|Mother not minding her business|
but in a nice,supportive way
I got some conflicting feedback recently on this blog:
This: "I love when you write about your kids."
And this: "You might want to write about things other than your kids."
So today, I flipped a coin:
Tails: Changes in communication with adult children
Two things happened (that I want to know about) after Sam turned eighteen in his first week at Elon. He became an adult, and he developed a bad cough. Last weekend, bright-eyed and fresh-faced after a month and a half on his own, exhilarated by a successful round of midterms, and full of stories about friends and campus antics, he arrived home for the fall break, barking like a seal.
"Still? I asked.
"It's okay," he said. "I sound worse than I am. I'm not sick."
His dance card, as my father would call it, was full for the weekend: rounds of visits with old friends, an overnight in Boston, a day of football with his brother, and more.
Six months ago, Sam developed pneumonia. The onset was sudden, it had been no more than a bad cough for a few days. Then his fever soared into the seizure zone, he was unable to stay hydrated, and he was hospitalized. It scared me to see him that sick, it scared him to see them coming at him with an IV bag.
But teenagers have short memories after they realize they're going to live through something.
Had Sam still been seventeen last weekend, and therefore, had I still been the boss of him, I would have made an appointment for him, made him cancel those weekend plans, made him go to the doctor. But now, as I listened to him cough, I considered: how to make this happen while respecting his new right to make such calls on his own? How to sway things now, if, as an adult he places the priority of his social calendar above his health? And not at home anymore, where I can sit and plan an ambush, but at school where he says he will, but I think he won't, take the time to put a little hat on the Thermoscan, touch it to his ear, and wait those long 3 seconds for a read?
In other words, how to assure he handles these and other priorities
All too aware am I of the line that can be crossed by the over-mommy, and like most lessons, I learned this one the hard way, through an experience with Sam's older sister.
Jacqueline took a summer job between her junior and senior year in college. Anticipating the tight rental market in Boston, she enlisted the help of friends to rent an apartment while she was abroad - sight unseen. When she returned from Australia, she found a job. She put the whole thing together without so much as a request for "T" fare.
We saw it together for the first time. It was smaller than our front hall, it was filthy, and it was unsafe. The locks on the back windows would not secure properly and the wiring in the bathroom needed repair. Light fixtures in another room wouldn't work properly and the short-term rental was contingent upon her allowing the rental company to show the place to prospective fall tenants whenever they wanted to.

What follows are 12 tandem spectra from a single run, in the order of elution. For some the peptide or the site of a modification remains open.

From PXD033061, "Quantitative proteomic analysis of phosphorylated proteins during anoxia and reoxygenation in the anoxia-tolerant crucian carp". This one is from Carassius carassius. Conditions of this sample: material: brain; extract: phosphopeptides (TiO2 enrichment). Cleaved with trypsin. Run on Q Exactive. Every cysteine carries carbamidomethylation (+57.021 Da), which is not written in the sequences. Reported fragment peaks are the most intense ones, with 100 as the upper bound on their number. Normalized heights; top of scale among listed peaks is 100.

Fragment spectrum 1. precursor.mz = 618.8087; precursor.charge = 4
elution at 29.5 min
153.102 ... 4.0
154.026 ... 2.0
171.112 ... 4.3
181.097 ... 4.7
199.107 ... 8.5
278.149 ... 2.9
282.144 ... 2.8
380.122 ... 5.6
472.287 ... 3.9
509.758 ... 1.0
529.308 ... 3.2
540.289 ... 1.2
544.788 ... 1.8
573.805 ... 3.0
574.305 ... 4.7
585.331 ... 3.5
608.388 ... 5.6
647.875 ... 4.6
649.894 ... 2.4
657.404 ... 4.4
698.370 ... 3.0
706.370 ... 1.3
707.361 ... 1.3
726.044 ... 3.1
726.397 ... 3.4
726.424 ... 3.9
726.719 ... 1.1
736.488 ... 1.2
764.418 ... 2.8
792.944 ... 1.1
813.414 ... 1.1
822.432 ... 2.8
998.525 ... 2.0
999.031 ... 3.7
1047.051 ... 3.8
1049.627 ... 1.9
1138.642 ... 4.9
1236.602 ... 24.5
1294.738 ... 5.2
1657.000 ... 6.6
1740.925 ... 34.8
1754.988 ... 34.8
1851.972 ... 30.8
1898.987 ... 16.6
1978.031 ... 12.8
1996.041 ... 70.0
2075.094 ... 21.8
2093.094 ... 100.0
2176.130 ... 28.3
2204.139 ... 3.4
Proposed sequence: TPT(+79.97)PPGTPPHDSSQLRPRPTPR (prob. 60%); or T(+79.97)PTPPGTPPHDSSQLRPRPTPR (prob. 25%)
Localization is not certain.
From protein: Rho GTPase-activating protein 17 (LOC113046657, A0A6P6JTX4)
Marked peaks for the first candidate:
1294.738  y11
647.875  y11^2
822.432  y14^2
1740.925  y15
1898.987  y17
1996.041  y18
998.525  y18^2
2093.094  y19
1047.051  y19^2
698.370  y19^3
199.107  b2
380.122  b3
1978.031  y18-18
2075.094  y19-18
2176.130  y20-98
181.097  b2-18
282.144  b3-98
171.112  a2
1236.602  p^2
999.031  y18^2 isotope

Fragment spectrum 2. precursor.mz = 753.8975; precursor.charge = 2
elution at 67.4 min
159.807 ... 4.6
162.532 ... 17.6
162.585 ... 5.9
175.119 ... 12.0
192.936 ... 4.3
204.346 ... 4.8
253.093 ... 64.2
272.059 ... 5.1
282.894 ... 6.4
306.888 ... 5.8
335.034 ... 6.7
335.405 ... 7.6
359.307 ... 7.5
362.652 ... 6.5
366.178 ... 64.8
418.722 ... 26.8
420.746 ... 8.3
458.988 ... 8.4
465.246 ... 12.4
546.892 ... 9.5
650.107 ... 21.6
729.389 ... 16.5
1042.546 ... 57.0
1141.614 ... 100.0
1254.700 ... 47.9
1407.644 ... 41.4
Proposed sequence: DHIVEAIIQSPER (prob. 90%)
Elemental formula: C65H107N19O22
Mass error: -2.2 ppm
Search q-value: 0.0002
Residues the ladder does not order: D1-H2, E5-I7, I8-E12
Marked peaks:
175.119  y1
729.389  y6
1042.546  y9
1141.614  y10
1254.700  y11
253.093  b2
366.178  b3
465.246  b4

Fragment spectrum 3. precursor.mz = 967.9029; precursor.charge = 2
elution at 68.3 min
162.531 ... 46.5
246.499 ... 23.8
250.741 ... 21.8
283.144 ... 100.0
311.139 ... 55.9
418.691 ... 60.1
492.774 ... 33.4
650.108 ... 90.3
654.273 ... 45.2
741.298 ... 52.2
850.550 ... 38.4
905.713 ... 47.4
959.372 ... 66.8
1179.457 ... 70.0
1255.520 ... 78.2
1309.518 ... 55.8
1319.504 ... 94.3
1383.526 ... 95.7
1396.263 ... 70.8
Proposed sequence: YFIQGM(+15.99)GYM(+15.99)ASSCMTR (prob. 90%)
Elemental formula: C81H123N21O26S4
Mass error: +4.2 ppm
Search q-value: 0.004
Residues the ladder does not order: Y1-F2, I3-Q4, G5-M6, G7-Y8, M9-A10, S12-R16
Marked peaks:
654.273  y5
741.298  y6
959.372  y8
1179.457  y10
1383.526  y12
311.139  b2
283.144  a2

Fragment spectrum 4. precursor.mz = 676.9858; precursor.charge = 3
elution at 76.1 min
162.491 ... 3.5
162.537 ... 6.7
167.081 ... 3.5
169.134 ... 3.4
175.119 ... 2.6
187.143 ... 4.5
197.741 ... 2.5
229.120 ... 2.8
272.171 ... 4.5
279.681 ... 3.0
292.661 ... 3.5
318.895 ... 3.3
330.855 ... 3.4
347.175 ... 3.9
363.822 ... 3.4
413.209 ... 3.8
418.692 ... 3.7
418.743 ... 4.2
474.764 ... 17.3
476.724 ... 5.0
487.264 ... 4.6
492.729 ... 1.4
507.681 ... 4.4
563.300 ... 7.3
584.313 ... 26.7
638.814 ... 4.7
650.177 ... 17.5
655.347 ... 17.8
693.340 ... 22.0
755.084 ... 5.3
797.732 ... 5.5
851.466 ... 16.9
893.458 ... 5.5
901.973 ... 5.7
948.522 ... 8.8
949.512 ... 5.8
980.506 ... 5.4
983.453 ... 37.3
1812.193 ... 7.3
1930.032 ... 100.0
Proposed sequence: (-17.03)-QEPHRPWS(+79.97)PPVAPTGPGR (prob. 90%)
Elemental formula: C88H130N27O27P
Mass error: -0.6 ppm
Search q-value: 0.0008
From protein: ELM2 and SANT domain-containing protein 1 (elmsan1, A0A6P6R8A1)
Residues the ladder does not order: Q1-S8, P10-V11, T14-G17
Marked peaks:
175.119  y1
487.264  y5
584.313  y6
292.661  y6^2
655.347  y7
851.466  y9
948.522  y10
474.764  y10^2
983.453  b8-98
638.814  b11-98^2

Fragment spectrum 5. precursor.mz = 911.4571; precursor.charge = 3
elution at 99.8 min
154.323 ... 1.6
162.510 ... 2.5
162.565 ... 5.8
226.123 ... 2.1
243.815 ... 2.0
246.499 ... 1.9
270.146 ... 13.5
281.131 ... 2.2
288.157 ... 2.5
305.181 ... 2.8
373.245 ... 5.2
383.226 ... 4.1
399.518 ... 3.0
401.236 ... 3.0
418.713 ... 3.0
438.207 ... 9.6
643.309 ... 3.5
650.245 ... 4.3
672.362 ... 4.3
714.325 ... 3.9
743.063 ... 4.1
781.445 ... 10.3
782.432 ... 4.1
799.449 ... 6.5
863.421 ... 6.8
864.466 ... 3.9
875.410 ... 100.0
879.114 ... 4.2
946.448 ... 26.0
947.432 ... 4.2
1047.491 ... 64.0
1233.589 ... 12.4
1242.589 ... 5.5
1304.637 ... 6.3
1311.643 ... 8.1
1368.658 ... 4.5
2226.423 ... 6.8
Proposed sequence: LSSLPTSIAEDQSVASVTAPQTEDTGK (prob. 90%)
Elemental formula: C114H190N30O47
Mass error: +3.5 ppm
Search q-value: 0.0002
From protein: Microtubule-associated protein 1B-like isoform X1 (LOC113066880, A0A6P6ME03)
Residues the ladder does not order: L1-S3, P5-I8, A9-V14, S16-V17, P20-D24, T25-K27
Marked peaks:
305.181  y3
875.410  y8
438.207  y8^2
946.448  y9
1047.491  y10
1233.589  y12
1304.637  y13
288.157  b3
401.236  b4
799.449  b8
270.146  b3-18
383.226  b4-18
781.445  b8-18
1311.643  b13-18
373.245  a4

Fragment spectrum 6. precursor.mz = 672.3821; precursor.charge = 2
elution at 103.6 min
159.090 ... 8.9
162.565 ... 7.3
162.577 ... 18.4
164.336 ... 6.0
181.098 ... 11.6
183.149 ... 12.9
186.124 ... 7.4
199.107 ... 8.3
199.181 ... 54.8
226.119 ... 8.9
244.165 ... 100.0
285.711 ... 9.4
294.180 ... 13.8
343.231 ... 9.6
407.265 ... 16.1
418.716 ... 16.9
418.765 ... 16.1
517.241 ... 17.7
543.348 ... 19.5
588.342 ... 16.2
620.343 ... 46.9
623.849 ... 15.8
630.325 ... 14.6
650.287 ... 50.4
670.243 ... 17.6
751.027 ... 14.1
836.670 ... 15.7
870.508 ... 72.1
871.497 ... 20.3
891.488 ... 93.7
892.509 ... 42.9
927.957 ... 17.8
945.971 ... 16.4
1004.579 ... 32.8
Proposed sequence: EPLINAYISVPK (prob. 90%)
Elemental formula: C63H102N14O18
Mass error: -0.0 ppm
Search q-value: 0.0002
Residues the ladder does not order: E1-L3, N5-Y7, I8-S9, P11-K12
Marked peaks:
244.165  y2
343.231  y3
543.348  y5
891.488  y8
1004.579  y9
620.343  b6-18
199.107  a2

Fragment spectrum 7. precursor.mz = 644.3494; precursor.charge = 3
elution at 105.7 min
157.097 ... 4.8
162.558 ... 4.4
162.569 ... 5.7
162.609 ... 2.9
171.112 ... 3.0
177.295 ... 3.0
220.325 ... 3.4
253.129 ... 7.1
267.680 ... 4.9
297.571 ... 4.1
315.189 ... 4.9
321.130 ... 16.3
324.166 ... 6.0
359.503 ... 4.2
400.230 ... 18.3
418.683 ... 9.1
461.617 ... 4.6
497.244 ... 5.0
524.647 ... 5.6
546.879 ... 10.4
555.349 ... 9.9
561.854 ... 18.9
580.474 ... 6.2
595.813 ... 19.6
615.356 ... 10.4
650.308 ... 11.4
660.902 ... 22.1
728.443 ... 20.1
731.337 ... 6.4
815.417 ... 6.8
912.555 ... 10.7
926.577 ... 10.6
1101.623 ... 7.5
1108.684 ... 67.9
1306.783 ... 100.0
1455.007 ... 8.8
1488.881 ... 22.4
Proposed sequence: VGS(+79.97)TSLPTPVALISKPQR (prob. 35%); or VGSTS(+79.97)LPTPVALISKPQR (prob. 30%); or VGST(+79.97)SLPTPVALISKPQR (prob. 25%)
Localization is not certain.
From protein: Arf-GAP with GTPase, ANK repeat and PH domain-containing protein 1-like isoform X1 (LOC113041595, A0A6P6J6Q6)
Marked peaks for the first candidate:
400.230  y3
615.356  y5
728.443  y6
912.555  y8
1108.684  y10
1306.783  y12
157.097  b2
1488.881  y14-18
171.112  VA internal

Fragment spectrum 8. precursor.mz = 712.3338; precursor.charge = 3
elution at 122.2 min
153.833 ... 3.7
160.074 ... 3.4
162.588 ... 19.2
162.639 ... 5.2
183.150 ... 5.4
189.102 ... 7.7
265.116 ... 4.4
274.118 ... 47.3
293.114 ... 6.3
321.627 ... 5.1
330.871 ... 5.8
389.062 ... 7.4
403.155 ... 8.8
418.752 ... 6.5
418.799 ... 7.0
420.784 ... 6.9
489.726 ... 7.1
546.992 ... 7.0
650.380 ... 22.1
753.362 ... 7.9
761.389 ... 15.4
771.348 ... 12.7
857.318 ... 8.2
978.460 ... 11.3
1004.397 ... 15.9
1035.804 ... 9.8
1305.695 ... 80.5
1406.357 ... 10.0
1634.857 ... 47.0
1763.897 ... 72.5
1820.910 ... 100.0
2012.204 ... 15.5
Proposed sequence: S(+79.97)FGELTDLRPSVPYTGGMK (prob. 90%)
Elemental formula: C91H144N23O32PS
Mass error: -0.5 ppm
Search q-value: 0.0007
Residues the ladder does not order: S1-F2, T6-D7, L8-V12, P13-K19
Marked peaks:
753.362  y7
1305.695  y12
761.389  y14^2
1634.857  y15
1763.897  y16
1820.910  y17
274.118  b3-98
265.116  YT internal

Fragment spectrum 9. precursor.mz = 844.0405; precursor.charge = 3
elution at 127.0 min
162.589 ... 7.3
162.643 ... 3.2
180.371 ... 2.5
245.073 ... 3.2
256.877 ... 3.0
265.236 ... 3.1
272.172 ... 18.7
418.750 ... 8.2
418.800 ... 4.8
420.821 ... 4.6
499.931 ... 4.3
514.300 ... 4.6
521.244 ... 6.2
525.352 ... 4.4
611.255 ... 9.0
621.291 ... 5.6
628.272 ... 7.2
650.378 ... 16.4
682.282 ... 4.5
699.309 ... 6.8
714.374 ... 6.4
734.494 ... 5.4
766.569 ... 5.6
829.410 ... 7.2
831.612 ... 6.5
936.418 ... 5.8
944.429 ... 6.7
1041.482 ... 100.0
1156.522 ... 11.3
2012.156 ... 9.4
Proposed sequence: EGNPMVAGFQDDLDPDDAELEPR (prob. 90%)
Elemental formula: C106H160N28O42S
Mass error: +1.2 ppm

I was able to exert my "influence" enough to be sure the locks got fixed. But she had her own way of negotiating with the rental company which, when she shared it with me, struck me as passive. "You're out in the world now. You need to advocate for yourself really assertively," I said, only failing to tell her exactly how to do that to make it completely ironic.
Of course, this well-intentioned but insensitive statement made her angry - very angry - and so she did what many adults would do whose choices and decisions were being second guessed, which was to stop talking to me for a while.
It confused me. Why wouldn't anyone want an experienced resource like me at their disposal? And not only someone who had dealt with her share of bombastic, uncooperative landlords, but a mommy, who, if necessary, could make that bad landlord very, very unhappy and guilt him into behaving properly?
Nothing makes you reflect faster and more effectively on your behavior than when your child elects to stop sharing their decisions - any decisions - with you because of "how you get." Very quickly, you learn to stop elbowing your way into a problem and wait, instead, for an invitation.
I shared this reflection with Sam over lunch on that Saturday. I told him that it's hard to know after so many years of being in charge, where the line lies between responsibility for our children and respect for their privacy. I told him that mothers are at their best when they exert what they believe, in their own minds anyway, is their power to keep their children safe. I explained that he should feel free to point it out if I miss the line while we both adjust to his now-adult status. And, I told him that we can both look forward to an even nicer relationship based on relating to each other as adults. And then I asked him if he thought it might be a good idea to consider stopping at the walk in clinic after lunch.
"Absolutely. Great idea," he said. "Let's do it."
My way, his way. All is well.
Next on Worth Mentioning: Maybe something about the debate tonight, maybe something about other people's adult children and their life choices, I don't know. I have my coin ready.